Book: The Android's Dream by John Scalzi

Imperfect tone, but still good

John Scalzi
The Android's Dream
Tor, 2006
ISBN-13: 978-0-765-30941-9
ISBN-10: 0-765-30941-6
394 pages

Rather unlike his two previous science fiction books, Old Man's War and The Ghost Brigades, which were pretty universally praised, John Scalzi's recent book The Android's Dream, has gotten mixed reviews. I'm pretty sure I know why.

The Android's Dream is a semi-comic or occasionally-comic novel. Making a book that has some funny parts and some serious ones work is a pretty serious challenge for an author. In Mr Scalzi's case, the situation isn't made better because tone in which he writes (in general and in the book) isn't particularly well suited to comedy. Here's a bit from a recent blog post of his about bad hamburgers:

    Don't get me wrong, I'm glad Chuck in Chicago enjoys
    his White Castle. I just feel sorry for him that those
    insidious little squares of minced rodent and sawdust
    have so disfigured his tastebuds, so crushed and
    denatured them and inured them to a life of deprivation,
    that when they were confronted with an actual burger, a
    superior burger, his brain simply couldn't decipher their

He's talking about the relative merits of two different kinds of fast-food hamburgers and he uses the rhetorical equivalent of a scorched-earth campaign.

Of course, Mr Scalzi only seems to be taking the matter over-seriously and he's doing that for comic effect. But I've been reading his blog, Whatever, for some time and I have trouble remembering a single instance where he treats a subject with a light touch, whether the subject is funny or not. Probably he's done that a few times that I just don't remember, but as a general rule Mr Scalzi's tone is serious even when he's joking. And comedy usually works better with a light touch.

My guess is that most people who don't enjoy The Android's Dream have trouble with the difference between some pretty funny, even silly, things in the book and the entirely serious narration.

Of course, it's possible that I have a tin ear for tone and and I'm wrong about that. But it seems that if my mind's ear is tin, that fault may be shared. The New York Times's reviewer, Dave Itzkoff (who liked Old Man's War and The Ghost Brigades), says of The Android's Dream:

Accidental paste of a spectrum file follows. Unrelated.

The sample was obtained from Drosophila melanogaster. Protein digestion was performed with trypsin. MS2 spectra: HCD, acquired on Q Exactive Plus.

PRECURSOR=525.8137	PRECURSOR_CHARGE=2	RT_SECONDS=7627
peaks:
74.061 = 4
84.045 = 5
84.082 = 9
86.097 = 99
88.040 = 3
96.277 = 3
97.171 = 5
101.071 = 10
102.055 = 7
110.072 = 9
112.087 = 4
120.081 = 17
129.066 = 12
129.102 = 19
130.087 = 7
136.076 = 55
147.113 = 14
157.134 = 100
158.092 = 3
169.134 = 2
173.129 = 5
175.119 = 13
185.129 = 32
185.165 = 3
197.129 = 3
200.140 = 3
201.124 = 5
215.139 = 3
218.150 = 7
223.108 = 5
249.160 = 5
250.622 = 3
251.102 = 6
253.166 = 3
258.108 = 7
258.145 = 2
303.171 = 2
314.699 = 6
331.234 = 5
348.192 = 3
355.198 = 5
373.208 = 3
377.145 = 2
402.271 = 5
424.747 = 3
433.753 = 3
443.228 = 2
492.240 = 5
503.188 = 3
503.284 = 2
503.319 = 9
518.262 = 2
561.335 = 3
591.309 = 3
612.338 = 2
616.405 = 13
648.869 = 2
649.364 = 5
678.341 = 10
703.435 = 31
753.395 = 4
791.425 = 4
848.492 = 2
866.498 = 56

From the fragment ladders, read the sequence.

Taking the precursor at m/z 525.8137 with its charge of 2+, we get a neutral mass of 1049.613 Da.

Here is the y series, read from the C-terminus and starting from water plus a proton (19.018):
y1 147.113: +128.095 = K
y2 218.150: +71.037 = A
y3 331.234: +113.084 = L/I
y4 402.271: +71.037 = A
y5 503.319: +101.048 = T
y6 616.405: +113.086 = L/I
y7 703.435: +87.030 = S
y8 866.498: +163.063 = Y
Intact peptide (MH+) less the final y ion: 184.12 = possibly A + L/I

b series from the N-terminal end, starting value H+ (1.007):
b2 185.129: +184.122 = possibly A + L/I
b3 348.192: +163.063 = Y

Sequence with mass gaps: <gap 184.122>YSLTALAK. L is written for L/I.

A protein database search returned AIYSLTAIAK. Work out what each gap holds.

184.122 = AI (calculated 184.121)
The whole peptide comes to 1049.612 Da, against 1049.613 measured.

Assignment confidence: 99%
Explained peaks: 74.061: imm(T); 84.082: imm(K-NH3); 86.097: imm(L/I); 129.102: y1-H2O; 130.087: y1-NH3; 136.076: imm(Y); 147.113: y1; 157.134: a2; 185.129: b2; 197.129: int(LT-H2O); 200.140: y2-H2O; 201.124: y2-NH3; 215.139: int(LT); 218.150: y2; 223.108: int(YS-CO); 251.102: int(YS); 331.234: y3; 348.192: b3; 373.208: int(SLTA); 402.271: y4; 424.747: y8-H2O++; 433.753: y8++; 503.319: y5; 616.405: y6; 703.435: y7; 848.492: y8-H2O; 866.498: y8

The book is, I think, supposed to be a sci-fi send-up of the
    standard diplomacy potboiler

and then a little later:

    It's as if Rudyard Kipling woke up one morning and decided
    he wanted to be Benny Hill.

I take those to mean that Mr Itzkoff is not entirely sure that parts of the book is supposed to be funny and that he finds the silly parts jarring. That sounds a lot like the serious tone is putting him off.

That's what I think the book's only serious flaw is. If you can get past it or ignore it, there's a good deal of fun to be had reading The Android's Dream.

Any science-fiction fans worth their salt will know that the "android's dream" of the title must refer to an electric sheep. In this case, an electric blue one. They're found only on earth and one is needed by aliens for an important ceremony. But some people are killing them while other folks are trying to find one alive. The one that can be found doesn't turn out to be just what anyone was expecting. And, of course, the fate of the earth hangs in the balance.

Early in the book, we have a reptilian alien who dies of an aneurism brought on by rage that was provoked by insults in his caste's scent-language. The scent-language was delivered by means of subtly-modified human intestinal gas. An unsympathetic reader might call that a fart joke. A little later, there's a person in charge of a mall amusement area who has occasion to regret handing out special jumping shoes in advance of some customers' turn. And then there's the whole idea of aliens' requiring a blue sheep.

The novel also has serious elements. There's the aftermath and the lessons to be learned from a horrible battle. There's a pretty exciting escape from a spaceship and various other events. All the parts are good fun. If the tone doesn't put you off, the whole can be good fun too.

There appears to be a small editing error. I doubt that Mr Scalzi meant to write:

    Brian the soldier's body flew backward, landing back
    in the grass with a solid thump; two seconds later he
    began to scream." (p. 305)

Posted: Sun - February 11, 2007 at 05:26 PM   Main   Category: